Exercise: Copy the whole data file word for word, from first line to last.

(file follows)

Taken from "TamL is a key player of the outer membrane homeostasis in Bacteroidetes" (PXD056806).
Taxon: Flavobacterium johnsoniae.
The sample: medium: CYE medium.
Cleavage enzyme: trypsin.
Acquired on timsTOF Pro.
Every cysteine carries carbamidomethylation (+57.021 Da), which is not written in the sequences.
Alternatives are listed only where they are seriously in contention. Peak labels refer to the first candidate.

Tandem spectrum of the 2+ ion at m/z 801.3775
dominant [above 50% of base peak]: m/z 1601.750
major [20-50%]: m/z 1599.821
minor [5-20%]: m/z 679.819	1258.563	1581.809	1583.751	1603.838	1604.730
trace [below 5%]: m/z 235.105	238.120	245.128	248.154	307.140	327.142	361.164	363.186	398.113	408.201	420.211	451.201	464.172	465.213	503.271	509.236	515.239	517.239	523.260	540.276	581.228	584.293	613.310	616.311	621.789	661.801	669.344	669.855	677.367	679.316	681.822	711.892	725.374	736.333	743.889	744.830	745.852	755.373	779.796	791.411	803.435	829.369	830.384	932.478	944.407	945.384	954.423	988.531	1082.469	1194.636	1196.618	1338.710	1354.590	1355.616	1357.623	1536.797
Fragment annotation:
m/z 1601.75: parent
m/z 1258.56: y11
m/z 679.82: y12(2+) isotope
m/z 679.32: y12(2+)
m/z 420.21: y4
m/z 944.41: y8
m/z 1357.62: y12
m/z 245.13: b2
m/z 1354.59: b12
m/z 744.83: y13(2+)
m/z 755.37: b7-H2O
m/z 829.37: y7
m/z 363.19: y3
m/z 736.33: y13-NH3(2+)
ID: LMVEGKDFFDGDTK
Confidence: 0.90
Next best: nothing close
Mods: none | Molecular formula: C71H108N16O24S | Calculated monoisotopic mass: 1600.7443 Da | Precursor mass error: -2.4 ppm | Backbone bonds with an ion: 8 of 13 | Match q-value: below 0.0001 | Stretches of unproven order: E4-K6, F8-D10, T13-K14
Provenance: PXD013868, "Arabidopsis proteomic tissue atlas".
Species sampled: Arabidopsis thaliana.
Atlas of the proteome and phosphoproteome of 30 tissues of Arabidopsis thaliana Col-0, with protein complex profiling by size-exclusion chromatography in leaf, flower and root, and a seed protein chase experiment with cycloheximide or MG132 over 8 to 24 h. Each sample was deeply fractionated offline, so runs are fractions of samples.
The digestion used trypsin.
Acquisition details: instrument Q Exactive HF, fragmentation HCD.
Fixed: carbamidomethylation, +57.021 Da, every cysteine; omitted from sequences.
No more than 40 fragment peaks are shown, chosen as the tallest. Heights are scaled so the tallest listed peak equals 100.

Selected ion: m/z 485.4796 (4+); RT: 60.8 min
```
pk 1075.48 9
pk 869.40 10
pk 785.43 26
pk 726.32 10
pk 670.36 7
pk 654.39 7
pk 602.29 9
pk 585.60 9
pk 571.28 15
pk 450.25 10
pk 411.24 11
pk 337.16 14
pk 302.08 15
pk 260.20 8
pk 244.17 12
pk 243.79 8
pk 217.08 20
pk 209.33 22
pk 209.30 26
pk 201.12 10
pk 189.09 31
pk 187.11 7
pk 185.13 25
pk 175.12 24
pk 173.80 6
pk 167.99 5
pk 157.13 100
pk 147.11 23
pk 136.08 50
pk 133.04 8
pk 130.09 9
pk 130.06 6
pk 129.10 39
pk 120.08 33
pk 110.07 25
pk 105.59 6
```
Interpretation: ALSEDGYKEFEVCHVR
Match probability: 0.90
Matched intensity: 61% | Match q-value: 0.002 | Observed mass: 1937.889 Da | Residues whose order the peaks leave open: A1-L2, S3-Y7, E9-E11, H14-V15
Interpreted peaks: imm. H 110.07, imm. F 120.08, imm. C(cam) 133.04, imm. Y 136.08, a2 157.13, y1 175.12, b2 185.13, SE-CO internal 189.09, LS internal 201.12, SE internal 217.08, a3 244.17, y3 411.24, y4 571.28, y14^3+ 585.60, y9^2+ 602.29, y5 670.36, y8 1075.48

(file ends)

Taken from "TamL is a key player of the outer membrane homeostasis in Bacteroidetes" (PXD056806).
Taxon: Flavobacterium johnsoniae.
The sample: medium: CYE medium.
Cleavage enzyme: trypsin.
Acquired on timsTOF Pro.
Every cysteine carries carbamidomethylation (+57.021 Da), which is not written in the sequences.
Alternatives are listed only where they are seriously in contention. Peak labels refer to the first candidate.

Tandem spectrum of the 2+ ion at m/z 801.3775
dominant [above 50% of base peak]: m/z 1601.750
major [20-50%]: m/z 1599.821
minor [5-20%]: m/z 679.819	1258.563	1581.809	1583.751	1603.838	1604.730
trace [below 5%]: m/z 235.105	238.120	245.128	248.154	307.140	327.142	361.164	363.186	398.113	408.201	420.211	451.201	464.172	465.213	503.271	509.236	515.239	517.239	523.260	540.276	581.228	584.293	613.310	616.311	621.789	661.801	669.344	669.855	677.367	679.316	681.822	711.892	725.374	736.333	743.889	744.830	745.852	755.373	779.796	791.411	803.435	829.369	830.384	932.478	944.407	945.384	954.423	988.531	1082.469	1194.636	1196.618	1338.710	1354.590	1355.616	1357.623	1536.797
Fragment annotation:
m/z 1601.75: parent
m/z 1258.56: y11
m/z 679.82: y12(2+) isotope
m/z 679.32: y12(2+)
m/z 420.21: y4
m/z 944.41: y8
m/z 1357.62: y12
m/z 245.13: b2
m/z 1354.59: b12
m/z 744.83: y13(2+)
m/z 755.37: b7-H2O
m/z 829.37: y7
m/z 363.19: y3
m/z 736.33: y13-NH3(2+)
ID: LMVEGKDFFDGDTK
Confidence: 0.90
Next best: nothing close
Mods: none | Molecular formula: C71H108N16O24S | Calculated monoisotopic mass: 1600.7443 Da | Precursor mass error: -2.4 ppm | Backbone bonds with an ion: 8 of 13 | Match q-value: below 0.0001 | Stretches of unproven order: E4-K6, F8-D10, T13-K14
Provenance: PXD013868, "Arabidopsis proteomic tissue atlas".
Species sampled: Arabidopsis thaliana.
Atlas of the proteome and phosphoproteome of 30 tissues of Arabidopsis thaliana Col-0, with protein complex profiling by size-exclusion chromatography in leaf, flower and root, and a seed protein chase experiment with cycloheximide or MG132 over 8 to 24 h. Each sample was deeply fractionated offline, so runs are fractions of samples.
The digestion used trypsin.
Acquisition details: instrument Q Exactive HF, fragmentation HCD.
Fixed: carbamidomethylation, +57.021 Da, every cysteine; omitted from sequences.
No more than 40 fragment peaks are shown, chosen as the tallest. Heights are scaled so the tallest listed peak equals 100.

Selected ion: m/z 485.4796 (4+); RT: 60.8 min
```
pk 1075.48 9
pk 869.40 10
pk 785.43 26
pk 726.32 10
pk 670.36 7
pk 654.39 7
pk 602.29 9
pk 585.60 9
pk 571.28 15
pk 450.25 10
pk 411.24 11
pk 337.16 14
pk 302.08 15
pk 260.20 8
pk 244.17 12
pk 243.79 8
pk 217.08 20
pk 209.33 22
pk 209.30 26
pk 201.12 10
pk 189.09 31
pk 187.11 7
pk 185.13 25
pk 175.12 24
pk 173.80 6
pk 167.99 5
pk 157.13 100
pk 147.11 23
pk 136.08 50
pk 133.04 8
pk 130.09 9
pk 130.06 6
pk 129.10 39
pk 120.08 33
pk 110.07 25
pk 105.59 6
```
Interpretation: ALSEDGYKEFEVCHVR
Match probability: 0.90
Matched intensity: 61% | Match q-value: 0.002 | Observed mass: 1937.889 Da | Residues whose order the peaks leave open: A1-L2, S3-Y7, E9-E11, H14-V15
Interpreted peaks: imm. H 110.07, imm. F 120.08, imm. C(cam) 133.04, imm. Y 136.08, a2 157.13, y1 175.12, b2 185.13, SE-CO internal 189.09, LS internal 201.12, SE internal 217.08, a3 244.17, y3 411.24, y4 571.28, y14^3+ 585.60, y9^2+ 602.29, y5 670.36, y8 1075.48